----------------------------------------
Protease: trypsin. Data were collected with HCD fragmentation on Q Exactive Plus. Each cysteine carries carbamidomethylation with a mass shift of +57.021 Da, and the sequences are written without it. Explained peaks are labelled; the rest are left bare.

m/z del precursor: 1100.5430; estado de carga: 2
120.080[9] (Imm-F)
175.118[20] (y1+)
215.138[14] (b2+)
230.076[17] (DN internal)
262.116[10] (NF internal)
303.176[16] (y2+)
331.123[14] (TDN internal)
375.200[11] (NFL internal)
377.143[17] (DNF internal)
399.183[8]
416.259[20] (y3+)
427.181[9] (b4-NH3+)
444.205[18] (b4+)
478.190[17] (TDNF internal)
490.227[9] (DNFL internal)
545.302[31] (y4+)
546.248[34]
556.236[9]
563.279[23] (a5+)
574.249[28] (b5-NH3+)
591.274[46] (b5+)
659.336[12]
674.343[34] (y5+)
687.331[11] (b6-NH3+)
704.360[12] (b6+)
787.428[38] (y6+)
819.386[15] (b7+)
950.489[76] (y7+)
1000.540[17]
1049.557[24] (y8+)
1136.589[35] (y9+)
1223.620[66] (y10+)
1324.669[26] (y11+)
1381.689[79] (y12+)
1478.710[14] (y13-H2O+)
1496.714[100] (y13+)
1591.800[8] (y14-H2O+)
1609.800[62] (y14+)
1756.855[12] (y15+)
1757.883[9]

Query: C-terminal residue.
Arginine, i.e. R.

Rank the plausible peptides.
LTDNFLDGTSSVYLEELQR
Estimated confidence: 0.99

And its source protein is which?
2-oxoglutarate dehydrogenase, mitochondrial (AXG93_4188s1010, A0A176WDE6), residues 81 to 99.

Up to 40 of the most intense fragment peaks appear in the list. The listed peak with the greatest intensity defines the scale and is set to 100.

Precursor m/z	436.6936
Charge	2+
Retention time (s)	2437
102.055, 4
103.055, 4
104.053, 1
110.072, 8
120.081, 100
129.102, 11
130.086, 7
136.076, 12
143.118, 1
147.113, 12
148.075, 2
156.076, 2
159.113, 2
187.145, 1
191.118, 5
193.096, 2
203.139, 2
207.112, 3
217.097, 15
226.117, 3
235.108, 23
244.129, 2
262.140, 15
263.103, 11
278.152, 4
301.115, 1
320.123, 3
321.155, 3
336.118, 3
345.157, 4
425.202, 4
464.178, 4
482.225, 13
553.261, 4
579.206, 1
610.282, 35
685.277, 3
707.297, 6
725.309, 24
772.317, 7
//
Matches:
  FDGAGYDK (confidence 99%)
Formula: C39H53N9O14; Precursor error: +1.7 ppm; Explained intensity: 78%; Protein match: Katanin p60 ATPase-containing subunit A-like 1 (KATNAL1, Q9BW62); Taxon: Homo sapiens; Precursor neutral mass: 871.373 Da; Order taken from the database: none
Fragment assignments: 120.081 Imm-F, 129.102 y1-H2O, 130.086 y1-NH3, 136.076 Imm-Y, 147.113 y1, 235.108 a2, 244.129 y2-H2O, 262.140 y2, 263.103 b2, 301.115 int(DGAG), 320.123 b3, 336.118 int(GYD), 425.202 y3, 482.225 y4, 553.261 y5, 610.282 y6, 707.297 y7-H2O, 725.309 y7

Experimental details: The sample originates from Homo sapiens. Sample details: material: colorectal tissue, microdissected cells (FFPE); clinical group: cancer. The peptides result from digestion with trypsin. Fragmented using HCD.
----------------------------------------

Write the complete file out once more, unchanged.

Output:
Protease: trypsin. Data were collected with HCD fragmentation on Q Exactive Plus. Each cysteine carries carbamidomethylation with a mass shift of +57.021 Da, and the sequences are written without it. Explained peaks are labelled; the rest are left bare.

m/z del precursor: 1100.5430; estado de carga: 2
120.080[9] (Imm-F)
175.118[20] (y1+)
215.138[14] (b2+)
230.076[17] (DN internal)
262.116[10] (NF internal)
303.176[16] (y2+)
331.123[14] (TDN internal)
375.200[11] (NFL internal)
377.143[17] (DNF internal)
399.183[8]
416.259[20] (y3+)
427.181[9] (b4-NH3+)
444.205[18] (b4+)
478.190[17] (TDNF internal)
490.227[9] (DNFL internal)
545.302[31] (y4+)
546.248[34]
556.236[9]
563.279[23] (a5+)
574.249[28] (b5-NH3+)
591.274[46] (b5+)
659.336[12]
674.343[34] (y5+)
687.331[11] (b6-NH3+)
704.360[12] (b6+)
787.428[38] (y6+)
819.386[15] (b7+)
950.489[76] (y7+)
1000.540[17]
1049.557[24] (y8+)
1136.589[35] (y9+)
1223.620[66] (y10+)
1324.669[26] (y11+)
1381.689[79] (y12+)
1478.710[14] (y13-H2O+)
1496.714[100] (y13+)
1591.800[8] (y14-H2O+)
1609.800[62] (y14+)
1756.855[12] (y15+)
1757.883[9]

Query: C-terminal residue.
Arginine, i.e. R.

Rank the plausible peptides.
LTDNFLDGTSSVYLEELQR
Estimated confidence: 0.99

And its source protein is which?
2-oxoglutarate dehydrogenase, mitochondrial (AXG93_4188s1010, A0A176WDE6), residues 81 to 99.

Up to 40 of the most intense fragment peaks appear in the list. The listed peak with the greatest intensity defines the scale and is set to 100.

Precursor m/z	436.6936
Charge	2+
Retention time (s)	2437
102.055, 4
103.055, 4
104.053, 1
110.072, 8
120.081, 100
129.102, 11
130.086, 7
136.076, 12
143.118, 1
147.113, 12
148.075, 2
156.076, 2
159.113, 2
187.145, 1
191.118, 5
193.096, 2
203.139, 2
207.112, 3
217.097, 15
226.117, 3
235.108, 23
244.129, 2
262.140, 15
263.103, 11
278.152, 4
301.115, 1
320.123, 3
321.155, 3
336.118, 3
345.157, 4
425.202, 4
464.178, 4
482.225, 13
553.261, 4
579.206, 1
610.282, 35
685.277, 3
707.297, 6
725.309, 24
772.317, 7
//
Matches:
  FDGAGYDK (confidence 99%)
Formula: C39H53N9O14; Precursor error: +1.7 ppm; Explained intensity: 78%; Protein match: Katanin p60 ATPase-containing subunit A-like 1 (KATNAL1, Q9BW62); Taxon: Homo sapiens; Precursor neutral mass: 871.373 Da; Order taken from the database: none
Fragment assignments: 120.081 Imm-F, 129.102 y1-H2O, 130.086 y1-NH3, 136.076 Imm-Y, 147.113 y1, 235.108 a2, 244.129 y2-H2O, 262.140 y2, 263.103 b2, 301.115 int(DGAG), 320.123 b3, 336.118 int(GYD), 425.202 y3, 482.225 y4, 553.261 y5, 610.282 y6, 707.297 y7-H2O, 725.309 y7

Experimental details: The sample originates from Homo sapiens. Sample details: material: colorectal tissue, microdissected cells (FFPE); clinical group: cancer. The peptides result from digestion with trypsin. Fragmented using HCD.